You can argue all day whether a pitch was a ball or a strike. But no one - not even Major League Baseball Commissioner Bud Selig - can reasonably argue that steroids and the players who used them have not given baseball a black eye. It's a shiner so enormous that some people have compared it to the Black Sox scandal. Selig is the guy in charge. But to heal the wound and to restore integrity to baseball, he needs the full cooperation of the owners, the players union and the players themselves. That's the real message of former Sen. George Mitchell's steroids investigation that culminated Thursday.
Selig initiated the investigation and handpicked Mitchell. The report rightly held the league - which includes Selig - and its often recalcitrant union culpable, saying baseball was slow to act and the initial response ineffective. But the report correctly saved its harshest criticism for the union.
"The Players Association was largely uncooperative" in the inquiry, the report said. Selig "promised his full support and kept his promise."
Mitchell named names. Roger Clemens, Andy Pettite and pitcher Eric Gagne, signed by the Milwaukee Brewers to a contract just last week. Seven MVPs and 80-some players in all, more than half of whom are no longer active. Coming on the heels of the Barry Bonds indictment, the report cast a dark cloud, fair or not, on their individual achievements and the records of these and countless other players who weren't named.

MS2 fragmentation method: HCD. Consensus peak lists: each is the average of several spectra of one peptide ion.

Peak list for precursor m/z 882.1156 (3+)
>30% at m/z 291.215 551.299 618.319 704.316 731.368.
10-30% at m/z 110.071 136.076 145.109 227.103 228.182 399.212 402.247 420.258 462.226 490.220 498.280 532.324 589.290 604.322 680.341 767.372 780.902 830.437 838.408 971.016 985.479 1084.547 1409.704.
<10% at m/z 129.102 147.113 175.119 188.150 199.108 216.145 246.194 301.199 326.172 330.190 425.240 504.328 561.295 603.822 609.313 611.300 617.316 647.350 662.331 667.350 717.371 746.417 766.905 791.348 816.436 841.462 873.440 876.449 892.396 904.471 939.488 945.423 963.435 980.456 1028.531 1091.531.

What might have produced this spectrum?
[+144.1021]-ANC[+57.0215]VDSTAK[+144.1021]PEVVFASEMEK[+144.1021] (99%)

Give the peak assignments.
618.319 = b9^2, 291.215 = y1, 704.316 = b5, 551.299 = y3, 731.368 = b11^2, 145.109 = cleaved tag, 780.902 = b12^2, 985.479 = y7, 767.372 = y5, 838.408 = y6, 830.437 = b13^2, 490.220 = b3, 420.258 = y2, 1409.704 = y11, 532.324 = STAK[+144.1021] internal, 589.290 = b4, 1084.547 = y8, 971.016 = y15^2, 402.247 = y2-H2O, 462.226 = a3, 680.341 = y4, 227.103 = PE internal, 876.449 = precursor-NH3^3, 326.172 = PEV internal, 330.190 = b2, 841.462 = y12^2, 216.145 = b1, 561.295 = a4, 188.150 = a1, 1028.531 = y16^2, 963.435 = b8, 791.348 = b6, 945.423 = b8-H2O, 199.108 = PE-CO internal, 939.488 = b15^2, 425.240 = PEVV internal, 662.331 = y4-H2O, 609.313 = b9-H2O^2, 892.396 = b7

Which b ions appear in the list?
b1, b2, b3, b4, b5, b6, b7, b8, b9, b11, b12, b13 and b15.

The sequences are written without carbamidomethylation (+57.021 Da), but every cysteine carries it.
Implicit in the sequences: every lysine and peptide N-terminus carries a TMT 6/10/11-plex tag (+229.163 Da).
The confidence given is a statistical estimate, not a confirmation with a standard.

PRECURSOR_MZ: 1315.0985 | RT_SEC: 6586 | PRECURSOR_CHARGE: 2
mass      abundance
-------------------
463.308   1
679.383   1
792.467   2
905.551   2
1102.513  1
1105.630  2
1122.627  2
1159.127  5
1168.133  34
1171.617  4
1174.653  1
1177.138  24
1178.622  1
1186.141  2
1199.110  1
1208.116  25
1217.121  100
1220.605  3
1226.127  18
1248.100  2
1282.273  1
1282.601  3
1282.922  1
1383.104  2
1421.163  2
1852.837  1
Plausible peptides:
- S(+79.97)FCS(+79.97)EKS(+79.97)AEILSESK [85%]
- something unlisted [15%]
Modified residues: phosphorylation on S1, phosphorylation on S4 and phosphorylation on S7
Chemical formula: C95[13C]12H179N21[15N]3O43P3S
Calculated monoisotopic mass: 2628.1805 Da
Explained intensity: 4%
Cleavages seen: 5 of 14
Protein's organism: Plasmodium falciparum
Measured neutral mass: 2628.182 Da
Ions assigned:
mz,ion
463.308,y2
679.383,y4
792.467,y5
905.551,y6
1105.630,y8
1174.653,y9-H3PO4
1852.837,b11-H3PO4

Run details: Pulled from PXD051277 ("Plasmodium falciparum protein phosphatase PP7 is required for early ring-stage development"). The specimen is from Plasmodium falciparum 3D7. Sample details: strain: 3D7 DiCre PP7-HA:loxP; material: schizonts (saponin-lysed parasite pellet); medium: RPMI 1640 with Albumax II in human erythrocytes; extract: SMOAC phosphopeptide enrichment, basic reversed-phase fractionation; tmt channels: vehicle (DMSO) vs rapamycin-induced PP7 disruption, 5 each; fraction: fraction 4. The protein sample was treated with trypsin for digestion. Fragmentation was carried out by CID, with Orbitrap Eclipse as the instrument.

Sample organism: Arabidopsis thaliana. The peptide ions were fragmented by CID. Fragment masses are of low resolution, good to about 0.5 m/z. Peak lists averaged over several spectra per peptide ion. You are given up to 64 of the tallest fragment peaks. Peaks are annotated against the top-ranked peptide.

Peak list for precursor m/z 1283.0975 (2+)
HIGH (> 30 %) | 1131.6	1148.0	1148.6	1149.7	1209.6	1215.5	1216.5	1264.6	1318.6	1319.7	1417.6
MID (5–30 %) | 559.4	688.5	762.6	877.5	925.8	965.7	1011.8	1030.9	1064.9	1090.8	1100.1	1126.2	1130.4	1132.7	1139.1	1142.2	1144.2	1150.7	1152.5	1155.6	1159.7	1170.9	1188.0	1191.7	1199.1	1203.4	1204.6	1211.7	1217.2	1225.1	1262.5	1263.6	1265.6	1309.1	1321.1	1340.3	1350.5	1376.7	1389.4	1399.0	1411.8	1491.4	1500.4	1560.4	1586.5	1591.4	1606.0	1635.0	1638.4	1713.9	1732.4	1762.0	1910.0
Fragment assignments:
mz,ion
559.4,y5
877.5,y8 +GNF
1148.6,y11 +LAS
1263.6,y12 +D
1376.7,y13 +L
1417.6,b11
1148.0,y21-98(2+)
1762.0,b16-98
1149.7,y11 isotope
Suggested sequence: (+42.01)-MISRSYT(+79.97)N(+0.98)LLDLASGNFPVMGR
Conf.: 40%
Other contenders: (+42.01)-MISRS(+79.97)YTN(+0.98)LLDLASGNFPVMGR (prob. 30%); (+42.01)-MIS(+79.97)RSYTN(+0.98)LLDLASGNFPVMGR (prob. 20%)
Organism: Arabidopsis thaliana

But as titillating as the list of names was, the real meat of the report was Mitchell's conclusions. To his credit, Selig said at a news conference Thursday that he would follow the recommendations.
The U.S. Senate, which spurred baseball to adopt its comprehensive testing program several years ago by issuing an ultimatum to the union to cooperate or else, needs to make sure both sides remain sharply focused on what must be common goals. Fans should do the same.
Among the recommendations: that the league's drug testing be turned over to an independent body; that teams no longer be given 24-hour advance notice before tests are given (Selig said Thursday he already has ordered that); that the league increase efforts to educate players about performance-enhancing drugs; and that a Department of Inspections be created to monitor and investigate incidents.
Mitchell, fearing contentious disciplinary proceedings, urged the commissioner "to forgo imposing discipline on players for past violations" of the league's tough policy on performance-enhancing drugs except in cases where Selig determines the conduct was so serious that discipline is needed "to maintain the integrity of the game."
Selig said he will "deal with this on a case-by-case basis" and take appropriate action. That was the correct response. But as Selig pointed out, many of the recommendations will be subject to collective bargaining with the union. Given its poor performance in this inquiry, the Senate has good reason to keep a close eye on those negotiations.
Reprinted from The Milwaukee Journal Sentinel – CNS.